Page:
The book argues that the frontier, usually associated with the era of colonial conquest, has great, continuing and under explored relevance to the Caribbean region. Identifying the frontier as a moral, ideational and physical boundary between what is imagined as civilization and wilderness, the book seeks to extend frontier analysis by focusing on the Eastern Caribbean multi island state of St. Vincent and the Grenadines. The continuing relevance of the concept of frontier, and allied notions of civilization and wilderness, are illuminated through an analysis of the ways in which SVG is perceived and experienced by both outsiders to the society and its insiders. Using literary sources, biographies and autobiography, the book shows how St. Vincent is imagined and made sense of as a modern frontier; a society in the balance between an imposed civilized order and an untameable wild that always encroaches, whether in the form of social dislocation, the urban presence of the ‘Wilderness people’ or illegal marijuana farming in the northern St. Vincent hills. The frontier as examined here has historically been and remains very much a global production. Simultaneously, it is argued that contemporary processes of globalization shape the development of tourism and finance sectors, as well as patterns of migration, they connect to shifting conceptions of the civilized and the wild, and have implications for the role of the state and politics in frontier societies.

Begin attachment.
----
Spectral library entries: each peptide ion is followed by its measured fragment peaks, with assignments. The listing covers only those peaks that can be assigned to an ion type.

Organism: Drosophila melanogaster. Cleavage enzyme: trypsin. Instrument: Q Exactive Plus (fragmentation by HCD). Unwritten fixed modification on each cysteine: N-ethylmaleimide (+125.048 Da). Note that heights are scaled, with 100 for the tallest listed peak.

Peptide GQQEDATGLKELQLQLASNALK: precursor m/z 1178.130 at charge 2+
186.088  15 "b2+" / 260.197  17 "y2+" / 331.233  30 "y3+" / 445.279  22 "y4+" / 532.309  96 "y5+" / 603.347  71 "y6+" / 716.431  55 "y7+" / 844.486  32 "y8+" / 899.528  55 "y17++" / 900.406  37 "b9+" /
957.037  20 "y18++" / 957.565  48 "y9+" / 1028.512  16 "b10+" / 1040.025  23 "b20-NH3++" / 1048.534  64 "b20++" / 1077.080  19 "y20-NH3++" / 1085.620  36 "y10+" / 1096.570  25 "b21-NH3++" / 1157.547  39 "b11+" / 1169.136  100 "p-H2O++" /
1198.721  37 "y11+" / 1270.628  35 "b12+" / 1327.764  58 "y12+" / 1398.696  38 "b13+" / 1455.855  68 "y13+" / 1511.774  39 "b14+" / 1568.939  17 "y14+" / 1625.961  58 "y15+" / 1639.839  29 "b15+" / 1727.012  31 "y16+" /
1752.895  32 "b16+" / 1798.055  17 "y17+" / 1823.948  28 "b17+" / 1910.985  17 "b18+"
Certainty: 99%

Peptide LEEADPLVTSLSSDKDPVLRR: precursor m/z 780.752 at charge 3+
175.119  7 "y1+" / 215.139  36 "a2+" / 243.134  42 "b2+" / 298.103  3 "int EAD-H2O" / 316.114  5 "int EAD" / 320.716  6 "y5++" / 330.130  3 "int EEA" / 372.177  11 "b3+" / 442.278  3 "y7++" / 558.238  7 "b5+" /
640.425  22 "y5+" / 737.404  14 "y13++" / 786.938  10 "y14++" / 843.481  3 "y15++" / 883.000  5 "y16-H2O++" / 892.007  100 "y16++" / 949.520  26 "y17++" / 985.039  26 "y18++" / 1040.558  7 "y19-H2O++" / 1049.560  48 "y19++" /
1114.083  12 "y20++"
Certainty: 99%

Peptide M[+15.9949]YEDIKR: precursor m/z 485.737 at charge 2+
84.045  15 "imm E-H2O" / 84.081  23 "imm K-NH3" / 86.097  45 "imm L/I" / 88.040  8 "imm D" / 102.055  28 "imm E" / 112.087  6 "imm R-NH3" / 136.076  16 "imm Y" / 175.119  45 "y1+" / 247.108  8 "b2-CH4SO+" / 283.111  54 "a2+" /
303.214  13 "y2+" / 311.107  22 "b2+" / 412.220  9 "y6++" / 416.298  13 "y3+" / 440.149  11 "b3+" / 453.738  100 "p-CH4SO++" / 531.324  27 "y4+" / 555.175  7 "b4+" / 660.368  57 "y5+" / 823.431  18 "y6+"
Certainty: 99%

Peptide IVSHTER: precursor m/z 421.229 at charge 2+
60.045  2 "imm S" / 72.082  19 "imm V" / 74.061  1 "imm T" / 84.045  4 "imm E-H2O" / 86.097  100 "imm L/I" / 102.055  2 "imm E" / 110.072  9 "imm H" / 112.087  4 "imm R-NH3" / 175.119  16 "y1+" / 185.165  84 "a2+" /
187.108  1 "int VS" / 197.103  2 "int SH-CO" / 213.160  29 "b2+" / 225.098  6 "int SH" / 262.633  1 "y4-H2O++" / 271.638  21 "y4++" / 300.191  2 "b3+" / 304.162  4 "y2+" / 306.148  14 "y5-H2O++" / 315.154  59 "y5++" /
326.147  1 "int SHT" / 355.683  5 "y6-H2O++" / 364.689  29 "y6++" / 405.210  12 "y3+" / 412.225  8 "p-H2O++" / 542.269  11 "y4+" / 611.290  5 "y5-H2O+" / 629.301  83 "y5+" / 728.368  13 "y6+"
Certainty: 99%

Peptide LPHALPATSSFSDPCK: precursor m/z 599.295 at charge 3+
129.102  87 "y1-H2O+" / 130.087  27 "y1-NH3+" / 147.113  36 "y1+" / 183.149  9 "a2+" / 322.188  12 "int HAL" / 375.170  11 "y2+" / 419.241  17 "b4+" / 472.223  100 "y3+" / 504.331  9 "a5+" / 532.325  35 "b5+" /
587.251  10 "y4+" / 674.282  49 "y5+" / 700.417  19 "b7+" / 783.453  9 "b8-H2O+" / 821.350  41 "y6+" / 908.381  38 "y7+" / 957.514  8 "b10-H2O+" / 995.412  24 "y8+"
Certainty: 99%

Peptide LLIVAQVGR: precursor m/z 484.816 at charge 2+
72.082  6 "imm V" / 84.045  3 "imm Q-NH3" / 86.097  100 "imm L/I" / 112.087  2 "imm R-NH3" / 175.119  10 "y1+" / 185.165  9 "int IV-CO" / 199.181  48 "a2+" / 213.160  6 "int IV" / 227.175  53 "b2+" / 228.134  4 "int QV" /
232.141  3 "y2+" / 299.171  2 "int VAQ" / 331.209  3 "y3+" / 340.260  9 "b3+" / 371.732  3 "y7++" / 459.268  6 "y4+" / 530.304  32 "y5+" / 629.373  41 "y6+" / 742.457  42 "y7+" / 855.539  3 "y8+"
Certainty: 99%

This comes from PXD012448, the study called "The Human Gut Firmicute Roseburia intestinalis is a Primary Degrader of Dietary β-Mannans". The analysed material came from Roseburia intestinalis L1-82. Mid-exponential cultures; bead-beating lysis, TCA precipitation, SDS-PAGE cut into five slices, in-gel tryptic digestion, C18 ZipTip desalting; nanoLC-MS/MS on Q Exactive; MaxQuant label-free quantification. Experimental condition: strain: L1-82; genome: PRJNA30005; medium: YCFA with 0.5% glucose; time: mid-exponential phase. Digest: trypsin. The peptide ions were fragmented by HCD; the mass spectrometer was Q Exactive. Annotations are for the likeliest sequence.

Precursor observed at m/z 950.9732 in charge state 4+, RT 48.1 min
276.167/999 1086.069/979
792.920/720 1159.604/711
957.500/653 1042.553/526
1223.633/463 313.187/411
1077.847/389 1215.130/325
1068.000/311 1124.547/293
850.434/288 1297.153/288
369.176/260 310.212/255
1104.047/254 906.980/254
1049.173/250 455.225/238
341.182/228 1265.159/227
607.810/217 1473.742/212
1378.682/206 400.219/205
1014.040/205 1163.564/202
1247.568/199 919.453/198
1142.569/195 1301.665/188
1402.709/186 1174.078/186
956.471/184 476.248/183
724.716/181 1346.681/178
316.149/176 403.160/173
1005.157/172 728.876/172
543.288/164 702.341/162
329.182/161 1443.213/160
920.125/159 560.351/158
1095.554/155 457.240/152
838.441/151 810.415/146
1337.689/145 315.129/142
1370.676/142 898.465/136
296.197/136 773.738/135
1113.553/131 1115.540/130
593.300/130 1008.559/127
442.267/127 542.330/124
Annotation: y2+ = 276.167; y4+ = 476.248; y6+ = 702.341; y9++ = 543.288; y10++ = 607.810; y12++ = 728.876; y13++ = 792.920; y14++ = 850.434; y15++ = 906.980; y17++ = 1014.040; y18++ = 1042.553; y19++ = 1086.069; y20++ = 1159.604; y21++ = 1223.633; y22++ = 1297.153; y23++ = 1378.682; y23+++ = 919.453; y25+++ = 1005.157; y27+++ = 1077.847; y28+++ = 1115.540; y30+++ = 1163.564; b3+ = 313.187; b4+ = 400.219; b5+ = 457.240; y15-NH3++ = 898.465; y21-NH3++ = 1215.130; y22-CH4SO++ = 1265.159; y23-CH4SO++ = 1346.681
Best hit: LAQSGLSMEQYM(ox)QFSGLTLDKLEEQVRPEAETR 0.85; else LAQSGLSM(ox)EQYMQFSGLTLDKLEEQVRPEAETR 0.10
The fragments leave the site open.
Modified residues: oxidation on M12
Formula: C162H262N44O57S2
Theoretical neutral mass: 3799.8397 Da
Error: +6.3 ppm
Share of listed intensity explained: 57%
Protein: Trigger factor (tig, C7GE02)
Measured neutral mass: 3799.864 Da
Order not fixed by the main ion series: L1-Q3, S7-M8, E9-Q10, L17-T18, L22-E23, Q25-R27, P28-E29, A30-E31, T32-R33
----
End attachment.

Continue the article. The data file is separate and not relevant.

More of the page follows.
Contestations of modernity cover the historical and cultural origins of the phenomenon while questioning understandings of “the modern condition” itself. This erudite and beautifully argued book encompasses both elements in its carefully crafted prose and analysis. Subjects of Modernity takes modernity as its subject and also enables those subject to modernity to be heard. This should not come as a surprise, however, as the author, Saurabh Dube, is himself located at the intersections of critical historical scholarship and an engaged anthropological tradition sensitive to the voices in need of amplification.
Subjects of Modernity takes on the disciplinary mappings of this key concept through a fresh consideration of the times and spaces of modernity, as well as examining the marginalized intimacies that inhabit its various forms. Drawing on the traditions of postcolonial thought, subaltern studies, and historical anthropology – and the artistic reflections of Savindra Sawarkar – Dube develops a nuanced deliberation of the academic and aesthetic trajectories of modernity. At the same time, he opens up new considerations of identities formed by and through such movements.
The broader empirical terrain covered by the book extends the scope for the reinvigoration and renewal of the associated concepts, categories, and paradigms of modernity. This is a renewal that enables us to rethink what we understand of, and with, modernity and ideas of the modern (subject). In this way, the book clearly illuminates one of the key concerns of the Theory for a Global Age series, that is, the call for the concurrent engagement of deep analysis with theoretical reconstruction. Dube not only presents a lucid account of the “subjects of modernity,” but accounts for those subjects in diverse and innovative ways. It is powerful, politically engaged scholarship at its best.
Gurminder K. Bhambra
University of Warwick